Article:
Exodus is at Jeanne Mayo’s National Youth Leader Conference this week in Atlanta, GA. Please pray for us as we offer resources and help to those who stop by.
As we seek to equip youth pastors, take a look at this great article written by Jeffrey Wallace, a youth pastor himself. He offers up five great strategies in reaching gay-identified teenagers in your youth groups! The full article can be found here.
In early March I had one of the most intense ministry experiences of my life. The leaders of the Simply Youth Ministry Conference (SYMC), the same people who put this magazine together, asked me to help mediate a panel discussion at the conference, called “Ministering to Homosexual and ‘Bi-Curious’ Teenagers.” More than 100 youth workers crowded into the room, and I could feel the tension when I walked through the door.
The idea was to create a mediated space for healthy conversation, but the gathering quickly turned into an intense debate in a room filled with angry youth leaders. At the end, as people filed out, I overheard the sorts of remarks that leave a big stink on your soul: “This was a big waste of time” and “We accomplished NOTHING!” and “This panel avoided the real questions and issues!” I left the panel more discouraged than encouraged.
Looking back on this experience I realize it was simply a metaphor, or a prime example, for a broader truth: The youth ministry world is completely divided on a crucial and sensitive issue. Namely, we don’t agree on how to effectively minister to gays and lesbians. We don’t agree on the “right” biblical position on homosexuality. We don’t agree on the “severity” of the sin of homosexuality, or even if it is a sin. What we have is a big elephant in the room.
The tension that erupted into full-blown conflict at SYMC is just a symptom of a larger dilemma facing youth workers: We are caught between biblical imperatives about morality and biblical imperatives about compassion and acceptance. Meanwhile, teenagers all across America (both churched and unchurched) are inundated with visual messages about sex and sexuality.
The wider culture proclaims: “Any sexual lifestyle is okay” and “Be who you are” and “You were born this way.” But the church says: “Homosexuality is a sin” and “Live a life of purity” and “God made Adam and Eve, not Adam and Steve.” The wider culture embraces and accepts, while the church makes jokes and callous remarks. And we wonder why our Christian teenagers are confused, and why the unchurched teenagers we’re trying to reach aren’t interested in what we have to offer.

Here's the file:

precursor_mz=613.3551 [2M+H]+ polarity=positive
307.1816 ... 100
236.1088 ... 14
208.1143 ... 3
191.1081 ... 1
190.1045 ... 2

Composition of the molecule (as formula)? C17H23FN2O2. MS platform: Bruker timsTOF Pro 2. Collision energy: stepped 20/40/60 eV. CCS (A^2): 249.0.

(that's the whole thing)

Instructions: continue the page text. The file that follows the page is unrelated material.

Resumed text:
The Church as a Hostile Refuge
Most social researchers say the percentage of gay and lesbian teenagers in the U.S. ranges from 4 to 10 percent. I’ve been a youth pastor for 15 years, and I can guarantee that you have teenagers in your group who are currently struggling with this issue in some way.
• Some have been molested, raped, or abused and they’re confused about their sexuality.
• Others have seen or heard things that have distorted their self-image and the way they see others of the same sex.
• Others have been raised to identify primarily with opposite-gender traits—the boy who prefers music and arts over sports and video games or the girl who’s more interested in sports and sneakers than make-up and high heels. Because their peers sometimes label them as “gay” because of these preferences, they can be shamed into experimenting with same-sex activities.
Unfortunately for these teenagers, their struggles and hurts must remain secret. Their church is supposed to be a place of refuge, but for many it has morphed into a place of isolation. A typical response to those who are struggling with homosexual thoughts or temptations is rooted in 1 Corinthians 6: “Do you not know that the wicked will not inherit the kingdom of God? Don’t be deceived; neither the sexually immoral nor idolaters nor adulteress nor male prostitutes nor homosexual offenders nor thieves nor the greedy nor drunkard nor slanderers nor swindlers will inherit the kingdom of God” (verses 9-10, italics are mine).
Our response so often stops with verse 10, lopping off the verse 11 postscript that is crucial for our ministry mindset: “And that is what some of you were. But you were washed, you were sanctified, you were justified in the name of the Lord Jesus Christ and by the Spirit of God.”
The Bible is very clear on so many things—in particular, it provides hope for every sinner. God’s grace can transform any situation, circumstance, or lifestyle. Paul’s point in 1 Corinthians 6 is that we ALL run the risk of being excluded from the kingdom of God by our sin, and each of us has an equal need for God’s grace. But gays and lesbians are often treated like modern-day lepers. They feel alienated, isolated, unloved, misunderstood, and unwelcomed in most youth groups. So they gravitate to others in the gay and lesbian community because it’s the only place where they feel loved and accepted.
Read the remainder of the article here.